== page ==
On Jan. 5, state Director of Finance Craig Hirai was (kind of) answering questions before the House Finance Committee on the administration’s budget.
In response to questions on what the administration had planned for revenue increases, he stated that the plan is “kind of embargoed right now.”
“You cannot just present the plan and say the details are embargoed,” replied Rep. Sylvia Luke, House Finance chair. “There is an obligation to be honest with the public, and honest with the Legislature to provide the details on what tax-increase assumptions were built into the financial plan that was submitted on Dec. 21.”
“I don’t have my list with me,” Hirai said.
“So, let me just ask you then, are you planning to raise the carbon tax?”
“Are you planning to institute a sugar tax?”
“Are you planning to raise the GET (general excise tax)?”
“I don’t think so.”
In this article, we’ll provide some information on “the carbon tax,” which is most likely the “barrel tax.”
Hawai‘i has two kinds of taxes on fossil fuels. One is the liquid fuel tax, which is normally paid at the pump. We don’t think this is the “carbon tax” referred to because the fuel tax is earmarked for the State Highway Fund, which only the state Department of Transportation can tap, and if this earmark is changed there may be federal consequences because the U.S. Department of Transportation contributes federal highway money to it.
The other tax is the environmental response, energy and food-security tax, which we refer to as the “barrel tax.” It has a history of twists and turns.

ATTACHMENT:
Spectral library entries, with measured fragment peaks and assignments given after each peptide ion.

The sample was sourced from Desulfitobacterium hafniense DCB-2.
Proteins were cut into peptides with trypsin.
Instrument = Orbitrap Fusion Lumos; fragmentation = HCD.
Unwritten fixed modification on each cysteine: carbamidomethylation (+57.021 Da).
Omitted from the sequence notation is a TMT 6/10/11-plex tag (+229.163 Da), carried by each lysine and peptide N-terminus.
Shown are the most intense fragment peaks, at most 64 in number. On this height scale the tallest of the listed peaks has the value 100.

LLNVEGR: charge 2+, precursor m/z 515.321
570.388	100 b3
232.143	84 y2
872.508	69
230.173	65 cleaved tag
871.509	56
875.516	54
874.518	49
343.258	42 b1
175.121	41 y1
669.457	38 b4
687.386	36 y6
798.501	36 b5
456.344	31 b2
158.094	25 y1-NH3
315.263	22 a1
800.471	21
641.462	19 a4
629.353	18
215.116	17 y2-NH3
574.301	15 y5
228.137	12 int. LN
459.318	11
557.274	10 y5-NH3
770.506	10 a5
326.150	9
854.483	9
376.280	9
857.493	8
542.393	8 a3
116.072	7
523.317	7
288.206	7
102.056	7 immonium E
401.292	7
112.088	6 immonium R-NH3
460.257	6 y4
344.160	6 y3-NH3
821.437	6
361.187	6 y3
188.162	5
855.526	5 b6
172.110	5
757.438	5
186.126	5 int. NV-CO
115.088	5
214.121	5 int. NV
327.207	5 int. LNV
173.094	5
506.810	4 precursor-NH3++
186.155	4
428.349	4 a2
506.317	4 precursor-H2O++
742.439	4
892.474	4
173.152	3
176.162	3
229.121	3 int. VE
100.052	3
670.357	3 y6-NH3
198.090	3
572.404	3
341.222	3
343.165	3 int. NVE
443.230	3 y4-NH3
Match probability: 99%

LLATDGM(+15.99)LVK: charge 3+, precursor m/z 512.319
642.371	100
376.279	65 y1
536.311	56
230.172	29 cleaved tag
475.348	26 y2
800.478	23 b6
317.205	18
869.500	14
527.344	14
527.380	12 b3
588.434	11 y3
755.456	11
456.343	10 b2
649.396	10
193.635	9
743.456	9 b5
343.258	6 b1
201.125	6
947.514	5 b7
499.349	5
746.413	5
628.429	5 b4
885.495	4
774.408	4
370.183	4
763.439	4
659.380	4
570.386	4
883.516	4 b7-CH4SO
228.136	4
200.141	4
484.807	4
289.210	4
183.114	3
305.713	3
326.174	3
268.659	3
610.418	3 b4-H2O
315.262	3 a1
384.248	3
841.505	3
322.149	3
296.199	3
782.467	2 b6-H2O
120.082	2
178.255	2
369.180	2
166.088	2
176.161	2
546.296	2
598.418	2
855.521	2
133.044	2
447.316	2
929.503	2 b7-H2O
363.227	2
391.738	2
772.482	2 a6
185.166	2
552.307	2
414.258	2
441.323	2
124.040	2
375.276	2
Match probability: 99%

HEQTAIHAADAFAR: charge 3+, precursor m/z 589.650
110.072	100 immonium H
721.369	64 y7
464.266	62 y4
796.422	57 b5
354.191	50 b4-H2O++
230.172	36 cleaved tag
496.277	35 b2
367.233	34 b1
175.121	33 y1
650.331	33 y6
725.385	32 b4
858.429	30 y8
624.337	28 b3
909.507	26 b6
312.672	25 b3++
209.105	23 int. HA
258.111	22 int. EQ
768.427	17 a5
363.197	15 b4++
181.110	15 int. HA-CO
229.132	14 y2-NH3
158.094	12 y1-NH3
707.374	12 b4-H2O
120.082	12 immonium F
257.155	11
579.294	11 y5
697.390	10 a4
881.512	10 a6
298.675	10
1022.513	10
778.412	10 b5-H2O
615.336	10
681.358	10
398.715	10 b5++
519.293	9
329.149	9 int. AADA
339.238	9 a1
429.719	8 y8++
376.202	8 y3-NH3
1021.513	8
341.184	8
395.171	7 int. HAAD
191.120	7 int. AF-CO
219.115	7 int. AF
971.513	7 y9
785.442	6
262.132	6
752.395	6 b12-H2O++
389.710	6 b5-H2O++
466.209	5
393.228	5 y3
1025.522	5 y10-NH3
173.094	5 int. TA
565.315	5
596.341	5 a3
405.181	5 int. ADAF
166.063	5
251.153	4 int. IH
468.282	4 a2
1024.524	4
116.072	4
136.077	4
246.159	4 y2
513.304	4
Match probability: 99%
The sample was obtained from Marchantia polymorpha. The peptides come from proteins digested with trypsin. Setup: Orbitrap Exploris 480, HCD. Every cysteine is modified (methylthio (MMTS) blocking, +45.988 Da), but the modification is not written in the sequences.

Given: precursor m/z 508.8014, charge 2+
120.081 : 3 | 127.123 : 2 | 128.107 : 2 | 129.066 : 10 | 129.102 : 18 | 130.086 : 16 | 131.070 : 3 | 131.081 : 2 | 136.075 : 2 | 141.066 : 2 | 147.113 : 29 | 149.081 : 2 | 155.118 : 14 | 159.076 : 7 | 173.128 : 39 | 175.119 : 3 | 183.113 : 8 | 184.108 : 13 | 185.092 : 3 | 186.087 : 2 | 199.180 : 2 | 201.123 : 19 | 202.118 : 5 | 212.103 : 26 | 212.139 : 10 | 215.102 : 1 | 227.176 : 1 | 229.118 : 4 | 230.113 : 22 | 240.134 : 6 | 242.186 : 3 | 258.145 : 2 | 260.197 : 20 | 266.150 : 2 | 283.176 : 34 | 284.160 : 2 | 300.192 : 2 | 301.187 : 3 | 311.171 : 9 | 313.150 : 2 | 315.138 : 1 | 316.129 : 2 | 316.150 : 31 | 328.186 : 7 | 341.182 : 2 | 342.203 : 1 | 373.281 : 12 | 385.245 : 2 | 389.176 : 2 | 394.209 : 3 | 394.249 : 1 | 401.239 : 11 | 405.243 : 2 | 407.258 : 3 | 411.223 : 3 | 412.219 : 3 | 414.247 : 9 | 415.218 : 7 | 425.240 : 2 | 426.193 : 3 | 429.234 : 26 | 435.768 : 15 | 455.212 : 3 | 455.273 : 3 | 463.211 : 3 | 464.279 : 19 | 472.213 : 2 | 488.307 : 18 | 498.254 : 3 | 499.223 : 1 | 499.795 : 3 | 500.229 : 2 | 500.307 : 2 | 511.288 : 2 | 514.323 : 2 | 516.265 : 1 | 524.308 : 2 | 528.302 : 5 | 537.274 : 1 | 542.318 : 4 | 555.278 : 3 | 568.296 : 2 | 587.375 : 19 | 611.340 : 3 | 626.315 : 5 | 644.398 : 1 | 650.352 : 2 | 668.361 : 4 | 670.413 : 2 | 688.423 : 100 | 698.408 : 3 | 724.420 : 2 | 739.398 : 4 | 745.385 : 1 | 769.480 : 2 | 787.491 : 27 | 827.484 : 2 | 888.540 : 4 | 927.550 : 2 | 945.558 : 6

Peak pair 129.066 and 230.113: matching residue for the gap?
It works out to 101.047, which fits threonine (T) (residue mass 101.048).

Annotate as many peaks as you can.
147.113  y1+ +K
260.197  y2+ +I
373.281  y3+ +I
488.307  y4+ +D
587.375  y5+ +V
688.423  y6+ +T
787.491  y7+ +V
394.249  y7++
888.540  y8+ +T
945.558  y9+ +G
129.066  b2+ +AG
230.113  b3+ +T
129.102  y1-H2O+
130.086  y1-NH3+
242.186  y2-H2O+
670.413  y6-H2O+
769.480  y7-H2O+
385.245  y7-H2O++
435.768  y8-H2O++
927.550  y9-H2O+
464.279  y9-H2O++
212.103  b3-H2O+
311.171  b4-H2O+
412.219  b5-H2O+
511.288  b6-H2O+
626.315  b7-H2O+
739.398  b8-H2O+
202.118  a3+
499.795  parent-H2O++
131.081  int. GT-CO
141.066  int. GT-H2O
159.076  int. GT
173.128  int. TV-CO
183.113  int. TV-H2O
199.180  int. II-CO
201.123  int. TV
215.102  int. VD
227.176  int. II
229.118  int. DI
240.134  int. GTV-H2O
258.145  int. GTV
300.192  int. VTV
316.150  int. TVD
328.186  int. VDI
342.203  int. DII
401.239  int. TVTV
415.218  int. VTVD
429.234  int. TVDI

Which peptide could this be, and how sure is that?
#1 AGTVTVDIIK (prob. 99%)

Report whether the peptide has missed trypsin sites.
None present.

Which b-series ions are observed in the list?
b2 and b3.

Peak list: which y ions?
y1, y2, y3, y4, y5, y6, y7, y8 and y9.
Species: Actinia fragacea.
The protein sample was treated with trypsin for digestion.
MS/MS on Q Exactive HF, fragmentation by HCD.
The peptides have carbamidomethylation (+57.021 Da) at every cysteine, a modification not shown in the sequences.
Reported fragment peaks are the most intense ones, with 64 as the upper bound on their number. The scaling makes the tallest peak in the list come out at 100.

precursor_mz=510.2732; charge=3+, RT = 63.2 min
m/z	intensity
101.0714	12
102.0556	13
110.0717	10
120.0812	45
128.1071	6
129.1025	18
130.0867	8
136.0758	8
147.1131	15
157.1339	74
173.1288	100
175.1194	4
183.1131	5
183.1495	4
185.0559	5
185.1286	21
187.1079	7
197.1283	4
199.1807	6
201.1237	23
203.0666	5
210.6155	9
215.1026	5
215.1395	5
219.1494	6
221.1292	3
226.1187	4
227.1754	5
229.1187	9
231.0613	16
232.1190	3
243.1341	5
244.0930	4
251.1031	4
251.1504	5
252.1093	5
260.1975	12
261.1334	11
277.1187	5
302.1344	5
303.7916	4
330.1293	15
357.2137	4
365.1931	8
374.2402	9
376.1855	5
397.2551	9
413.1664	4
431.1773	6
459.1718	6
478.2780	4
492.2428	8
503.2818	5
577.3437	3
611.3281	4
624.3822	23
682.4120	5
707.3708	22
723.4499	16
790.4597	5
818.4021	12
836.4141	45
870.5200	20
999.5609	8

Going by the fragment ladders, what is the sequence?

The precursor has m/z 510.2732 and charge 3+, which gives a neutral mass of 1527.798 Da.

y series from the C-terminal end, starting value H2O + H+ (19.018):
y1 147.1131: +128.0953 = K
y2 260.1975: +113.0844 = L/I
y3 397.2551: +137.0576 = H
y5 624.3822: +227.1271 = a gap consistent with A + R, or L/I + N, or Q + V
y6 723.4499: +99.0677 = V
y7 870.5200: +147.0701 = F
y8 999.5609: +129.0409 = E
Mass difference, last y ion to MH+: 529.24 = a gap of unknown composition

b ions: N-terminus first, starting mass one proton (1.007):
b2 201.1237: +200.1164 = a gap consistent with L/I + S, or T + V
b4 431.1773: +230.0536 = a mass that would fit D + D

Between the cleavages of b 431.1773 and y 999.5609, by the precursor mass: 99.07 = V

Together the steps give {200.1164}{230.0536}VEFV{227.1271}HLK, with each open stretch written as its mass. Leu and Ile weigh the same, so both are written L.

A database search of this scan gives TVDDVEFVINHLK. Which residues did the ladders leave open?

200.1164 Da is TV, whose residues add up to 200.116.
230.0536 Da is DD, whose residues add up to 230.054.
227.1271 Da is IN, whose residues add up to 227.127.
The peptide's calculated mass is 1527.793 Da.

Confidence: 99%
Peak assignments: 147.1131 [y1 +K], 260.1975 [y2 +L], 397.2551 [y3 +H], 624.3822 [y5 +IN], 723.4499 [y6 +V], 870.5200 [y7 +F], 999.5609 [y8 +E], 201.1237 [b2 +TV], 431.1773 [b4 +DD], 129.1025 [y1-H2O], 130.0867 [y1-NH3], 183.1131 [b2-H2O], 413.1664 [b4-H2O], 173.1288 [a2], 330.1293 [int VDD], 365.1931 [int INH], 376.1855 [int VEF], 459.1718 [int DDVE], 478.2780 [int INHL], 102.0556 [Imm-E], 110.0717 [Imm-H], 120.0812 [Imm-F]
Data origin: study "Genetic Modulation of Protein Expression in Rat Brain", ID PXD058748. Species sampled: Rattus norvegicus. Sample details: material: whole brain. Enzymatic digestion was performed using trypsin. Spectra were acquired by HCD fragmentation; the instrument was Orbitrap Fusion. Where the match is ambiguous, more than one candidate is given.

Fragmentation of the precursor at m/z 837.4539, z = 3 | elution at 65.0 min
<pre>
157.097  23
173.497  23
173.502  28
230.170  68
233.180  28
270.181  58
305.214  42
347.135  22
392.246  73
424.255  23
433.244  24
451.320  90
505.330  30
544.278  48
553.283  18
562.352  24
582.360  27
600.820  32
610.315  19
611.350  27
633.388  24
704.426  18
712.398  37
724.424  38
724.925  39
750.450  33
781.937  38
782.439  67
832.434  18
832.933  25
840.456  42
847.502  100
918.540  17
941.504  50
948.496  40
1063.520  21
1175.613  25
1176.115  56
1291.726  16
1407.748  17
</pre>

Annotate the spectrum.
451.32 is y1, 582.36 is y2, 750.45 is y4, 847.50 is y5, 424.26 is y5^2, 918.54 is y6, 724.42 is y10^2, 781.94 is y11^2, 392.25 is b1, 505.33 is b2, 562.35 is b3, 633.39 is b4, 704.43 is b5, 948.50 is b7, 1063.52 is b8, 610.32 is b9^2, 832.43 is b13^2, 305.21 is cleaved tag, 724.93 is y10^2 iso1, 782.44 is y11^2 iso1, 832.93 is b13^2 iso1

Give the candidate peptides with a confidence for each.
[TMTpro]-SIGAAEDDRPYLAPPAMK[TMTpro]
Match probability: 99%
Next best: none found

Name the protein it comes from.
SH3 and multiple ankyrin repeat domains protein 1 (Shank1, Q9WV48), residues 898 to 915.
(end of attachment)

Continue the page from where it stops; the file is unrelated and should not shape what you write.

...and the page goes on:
This tax started off as the environmental-response tax, imposed at 5 cents a barrel of imported petroleum product to create a fund for environmental cleanup in case of an oil spill in Hawaiian waters.
In 2010, the tax rate was increased by 2000% (!) to $1.05. After the increase, the vast majority of the tax was used not only to shore up our general fund, but also to feed various special funds that pay for environmental-conservation programs, energy and food security, and related activities. As a result of the additional responsibilities placed upon the fund, it was given its new-and-much-longer name. The tax increase was set to sunset in five years, on June 30, 2015. Gov. Linda Lingle vetoed it at the time, but the Legislature overrode the veto and enacted the change anyway.
In 2015, the barrel tax was expanded to encompass not only petroleum products, but any kind of fossil fuel. Thus, non-petroleum fuels such as liquefied natural gas, propane and coal were subjected to the tax as well. In addition, the sunset clause on the 2000% tax increase was snipped away, making the 2010 increases permanent.
In the state Department of Taxation’s most-recent annual report, the barrel tax was levied on 23.8 million barrels of petroleum for the fiscal year ending June 30, 2020, and it was imposed on 5.9 million BTU of non-petroleum fossil fuels, taking in $26.1 million in total.
$26.1 million, however, is much, much smaller than our projected revenue shortfall (more than $1 billion for each of the next four years). So perhaps we need to brace ourselves for another dramatic increase in the tax rate — another 2000%, since they already did that once, perhaps? Either that or we may be in for a substantial expansion of the scope of the tax. In either case, the culture of silence that the dministration seems to be embracing is troubling.
We will know for sure on Jan. 25, the date of the State of the State address, because all administration bills will be formally introduced and thus revealed to the public at that time.
Tom Yamachika is president of the Tax Foundation of Hawai‘i.
Source: The Garden Island